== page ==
Says a Manhattan beekeeper who wished to remain anonymous out of concern for legal summons against her host garden, “Here we are, afraid of the species we’re most dependent on [for pollination of our food supply]. That’s the height of ignorance. [City hives are] great for bees, and great for us… No matter what’s going on in my life, I come up here [to the hives] and I feel great.”
Indeed beekeeping allows agrarian-aspiring New Yorkers the chance to grow food while avoiding what we normally think of as farming’s key requirement—land. Bees can gather nectar and pollen from many plant species we don’’t necessarily recognize as having “flowers,” lindens and gingkos, for example, tough, sidewalk-busting street trees, and the flowers of grasses and weeds. Then they fly back to a home that takes up as little as two square feet, about the same amount of space as your average filing cabinet.
It makes sense that bees feel at home here. They’re some of the world’s first city dwellers, living together in colonies of 10,000 or more, cosmopolitan in their travels, with their own dance style, their own architectural forms, a regional cuisine, a sense of taste that reaches across species. The Big Apple (actually any apple) needs bees, and bees, it seems, need all the help they can get.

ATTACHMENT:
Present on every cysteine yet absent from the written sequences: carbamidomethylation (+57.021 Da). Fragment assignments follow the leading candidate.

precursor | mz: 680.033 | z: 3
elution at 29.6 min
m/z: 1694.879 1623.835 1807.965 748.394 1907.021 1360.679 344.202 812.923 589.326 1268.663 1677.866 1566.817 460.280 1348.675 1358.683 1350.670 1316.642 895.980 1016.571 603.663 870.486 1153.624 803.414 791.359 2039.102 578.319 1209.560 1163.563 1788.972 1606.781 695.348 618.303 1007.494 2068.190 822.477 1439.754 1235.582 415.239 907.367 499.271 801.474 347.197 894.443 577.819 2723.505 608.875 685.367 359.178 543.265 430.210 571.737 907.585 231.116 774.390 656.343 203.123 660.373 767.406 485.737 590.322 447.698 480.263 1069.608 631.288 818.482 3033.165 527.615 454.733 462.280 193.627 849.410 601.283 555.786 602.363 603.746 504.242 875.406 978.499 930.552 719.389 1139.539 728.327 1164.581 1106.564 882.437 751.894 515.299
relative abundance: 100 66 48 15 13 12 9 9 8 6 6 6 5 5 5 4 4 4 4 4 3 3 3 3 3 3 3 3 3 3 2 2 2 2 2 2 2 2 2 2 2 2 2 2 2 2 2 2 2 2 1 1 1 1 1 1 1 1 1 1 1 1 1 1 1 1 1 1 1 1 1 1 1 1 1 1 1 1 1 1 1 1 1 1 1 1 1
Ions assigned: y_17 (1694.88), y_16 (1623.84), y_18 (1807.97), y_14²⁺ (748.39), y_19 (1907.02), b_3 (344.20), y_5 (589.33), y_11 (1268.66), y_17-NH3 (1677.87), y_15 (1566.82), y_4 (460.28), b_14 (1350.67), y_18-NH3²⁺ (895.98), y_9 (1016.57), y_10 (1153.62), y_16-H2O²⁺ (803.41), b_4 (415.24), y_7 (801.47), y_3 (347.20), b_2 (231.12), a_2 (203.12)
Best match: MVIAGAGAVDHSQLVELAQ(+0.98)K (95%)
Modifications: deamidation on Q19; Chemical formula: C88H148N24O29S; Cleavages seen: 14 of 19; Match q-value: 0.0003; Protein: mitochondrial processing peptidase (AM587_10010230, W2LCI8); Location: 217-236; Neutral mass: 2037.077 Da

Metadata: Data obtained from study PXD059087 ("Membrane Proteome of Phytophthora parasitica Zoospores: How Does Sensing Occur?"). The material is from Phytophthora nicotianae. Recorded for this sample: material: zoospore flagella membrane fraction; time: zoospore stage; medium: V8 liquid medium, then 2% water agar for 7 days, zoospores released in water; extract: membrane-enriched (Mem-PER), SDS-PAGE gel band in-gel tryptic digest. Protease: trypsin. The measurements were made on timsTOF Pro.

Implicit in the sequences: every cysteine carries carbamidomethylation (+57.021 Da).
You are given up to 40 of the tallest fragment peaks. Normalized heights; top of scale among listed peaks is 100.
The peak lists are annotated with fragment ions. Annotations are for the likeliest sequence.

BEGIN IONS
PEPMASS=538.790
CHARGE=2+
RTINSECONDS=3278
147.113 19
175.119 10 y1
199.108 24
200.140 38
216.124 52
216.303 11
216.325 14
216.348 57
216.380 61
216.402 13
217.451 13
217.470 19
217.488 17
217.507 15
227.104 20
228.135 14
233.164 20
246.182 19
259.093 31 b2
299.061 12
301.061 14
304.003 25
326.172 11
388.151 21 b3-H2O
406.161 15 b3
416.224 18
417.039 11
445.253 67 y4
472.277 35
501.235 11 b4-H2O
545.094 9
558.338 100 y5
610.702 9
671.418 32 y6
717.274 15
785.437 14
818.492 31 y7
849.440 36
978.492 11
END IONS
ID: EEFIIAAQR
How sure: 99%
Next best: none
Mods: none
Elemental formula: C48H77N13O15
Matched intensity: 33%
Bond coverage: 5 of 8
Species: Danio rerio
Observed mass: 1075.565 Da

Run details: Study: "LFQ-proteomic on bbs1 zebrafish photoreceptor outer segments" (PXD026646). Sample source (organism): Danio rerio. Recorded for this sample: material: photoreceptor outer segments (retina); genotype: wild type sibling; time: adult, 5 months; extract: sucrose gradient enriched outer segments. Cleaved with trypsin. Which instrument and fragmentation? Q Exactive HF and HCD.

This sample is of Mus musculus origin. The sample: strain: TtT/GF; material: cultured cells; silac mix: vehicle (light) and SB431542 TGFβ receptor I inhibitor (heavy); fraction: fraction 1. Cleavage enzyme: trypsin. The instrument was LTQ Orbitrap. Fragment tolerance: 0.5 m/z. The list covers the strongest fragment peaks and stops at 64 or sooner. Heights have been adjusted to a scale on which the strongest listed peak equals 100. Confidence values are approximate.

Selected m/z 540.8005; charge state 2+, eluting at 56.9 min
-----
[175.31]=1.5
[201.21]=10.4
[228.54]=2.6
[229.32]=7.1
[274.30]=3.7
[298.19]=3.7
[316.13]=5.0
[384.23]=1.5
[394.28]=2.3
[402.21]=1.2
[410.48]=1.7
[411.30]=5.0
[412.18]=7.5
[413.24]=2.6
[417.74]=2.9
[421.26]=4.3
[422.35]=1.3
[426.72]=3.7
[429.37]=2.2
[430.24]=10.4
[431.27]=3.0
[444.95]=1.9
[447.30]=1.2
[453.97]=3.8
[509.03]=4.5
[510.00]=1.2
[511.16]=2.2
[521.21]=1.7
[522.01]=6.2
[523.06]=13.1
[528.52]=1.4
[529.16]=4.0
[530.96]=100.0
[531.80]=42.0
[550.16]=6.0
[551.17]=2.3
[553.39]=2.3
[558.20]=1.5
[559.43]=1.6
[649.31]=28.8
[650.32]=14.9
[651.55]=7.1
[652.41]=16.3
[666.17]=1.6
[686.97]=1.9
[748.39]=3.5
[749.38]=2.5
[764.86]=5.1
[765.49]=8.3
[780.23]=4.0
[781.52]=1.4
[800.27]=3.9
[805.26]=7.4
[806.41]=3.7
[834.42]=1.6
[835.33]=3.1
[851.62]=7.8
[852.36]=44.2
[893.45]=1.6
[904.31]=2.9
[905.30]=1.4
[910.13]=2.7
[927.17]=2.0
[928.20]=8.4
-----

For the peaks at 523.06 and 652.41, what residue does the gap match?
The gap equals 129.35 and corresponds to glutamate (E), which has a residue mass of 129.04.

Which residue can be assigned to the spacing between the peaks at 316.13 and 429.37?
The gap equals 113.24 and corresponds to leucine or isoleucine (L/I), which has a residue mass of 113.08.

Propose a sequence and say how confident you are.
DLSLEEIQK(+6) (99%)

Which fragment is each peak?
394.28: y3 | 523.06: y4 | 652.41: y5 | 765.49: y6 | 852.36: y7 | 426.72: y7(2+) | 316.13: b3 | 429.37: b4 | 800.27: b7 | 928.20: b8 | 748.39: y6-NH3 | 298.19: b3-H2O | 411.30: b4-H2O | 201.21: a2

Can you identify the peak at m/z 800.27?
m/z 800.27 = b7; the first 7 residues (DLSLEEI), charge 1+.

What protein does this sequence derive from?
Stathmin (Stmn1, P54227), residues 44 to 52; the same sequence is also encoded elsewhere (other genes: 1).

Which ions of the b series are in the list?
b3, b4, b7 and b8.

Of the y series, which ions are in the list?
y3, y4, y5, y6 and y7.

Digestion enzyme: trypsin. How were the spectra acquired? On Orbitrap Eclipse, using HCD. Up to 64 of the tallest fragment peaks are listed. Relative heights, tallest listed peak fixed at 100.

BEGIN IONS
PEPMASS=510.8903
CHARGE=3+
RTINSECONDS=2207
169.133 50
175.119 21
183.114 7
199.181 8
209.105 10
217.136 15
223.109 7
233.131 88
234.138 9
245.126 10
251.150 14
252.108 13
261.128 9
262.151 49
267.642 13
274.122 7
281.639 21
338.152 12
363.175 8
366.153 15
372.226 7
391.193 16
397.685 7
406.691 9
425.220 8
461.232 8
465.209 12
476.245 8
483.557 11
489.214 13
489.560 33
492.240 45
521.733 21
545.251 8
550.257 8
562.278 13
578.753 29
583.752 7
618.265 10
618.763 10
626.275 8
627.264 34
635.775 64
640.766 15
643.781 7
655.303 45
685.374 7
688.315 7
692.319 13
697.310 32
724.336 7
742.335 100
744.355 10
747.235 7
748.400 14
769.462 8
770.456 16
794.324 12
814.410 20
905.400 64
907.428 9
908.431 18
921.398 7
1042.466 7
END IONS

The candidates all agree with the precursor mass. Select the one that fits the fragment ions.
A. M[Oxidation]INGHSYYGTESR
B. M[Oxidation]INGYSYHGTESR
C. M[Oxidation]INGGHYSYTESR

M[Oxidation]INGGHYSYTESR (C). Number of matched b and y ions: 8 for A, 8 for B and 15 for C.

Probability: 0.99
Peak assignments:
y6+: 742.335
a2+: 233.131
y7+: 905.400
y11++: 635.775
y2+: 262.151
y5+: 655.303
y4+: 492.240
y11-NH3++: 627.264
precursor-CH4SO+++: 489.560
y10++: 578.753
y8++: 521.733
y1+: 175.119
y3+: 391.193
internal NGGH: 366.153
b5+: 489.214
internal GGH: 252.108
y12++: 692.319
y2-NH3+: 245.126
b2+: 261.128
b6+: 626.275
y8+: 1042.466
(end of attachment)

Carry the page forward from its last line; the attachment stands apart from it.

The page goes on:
How to help: Beekeeper Andrew Coté, email@example.com , seeks rooftops or other areas that could accommodate hives. Those with cantankerous neighbors can support Manhattan’s bees by buying local honey at the Greenmarket, or by planting bee-friendly New York natives: wild bergamot, smooth blue aster, thin-leafed sunflower and mountain mint are among the plants currently used by the American Museum of Natural History’s Bee Watch program. Or contact your city council representative and tell them New Yorkers deserve more local honey.